Washington (AFP) – Thomas Jefferson’s home town of Charlottesville, Virginia will no longer mark the birthday of the author of the US Declaration of Independence as a paid holiday, local media reported Tuesday.
Instead the Charlottesville city council voted 4-1 late Monday to replace it with a holiday commemorating the city’s liberation by the Union army at the end of the US Civil War, local media reported.
There was no immediate explanation for the move from the authority but the snub of Charlottesville’s most famous son comes as it undergoes a reappraisal of its traditions in the wake of the 2017 white supremacist rally that ended in the death of a young woman.
The “Unite the Right” rally was called ostensibly to oppose the removal of a statue of Confederate general Robert E. Lee from a Charlottesville park.
But it made Charlottesville a symbol of a seemingly emboldened white supremacist movement under US President Donald Trump, who blamed “many sides” for the violence.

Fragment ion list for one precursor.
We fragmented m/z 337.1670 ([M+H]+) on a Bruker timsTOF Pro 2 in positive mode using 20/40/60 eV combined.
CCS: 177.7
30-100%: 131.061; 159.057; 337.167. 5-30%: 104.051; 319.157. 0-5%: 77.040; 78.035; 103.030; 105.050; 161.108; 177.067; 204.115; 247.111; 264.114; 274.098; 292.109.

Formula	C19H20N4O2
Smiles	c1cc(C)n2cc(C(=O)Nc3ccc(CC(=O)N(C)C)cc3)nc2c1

James Alex Fields Jr, a 22-year-old neo-Nazi, was sentenced to life in prison on Friday on federal hate crimes charges for driving a car into a crowd of counter-protesters after the rally, killing 32-year-old Heather Heyer.
He is being sentenced separately later in the month on a state charge of first degree murder.
Jefferson, whose hilltop home Monticello overlooks Charlottesville, was the third US president and principal author of the Declaration of Independence, for many the embodiment of American ideals of freedom and equality.
But his exalted historical status has been the subject of revision in recent years, with much of the criticism centering on the contradiction between those ideals and his ownership of hundreds of slaves.
Jefferson’s birthday — April 13, 1743 — is not a US national holiday, although it is celebrated as paid holiday by the city, which is home to the Jefferson-founded and designed University of Virginia.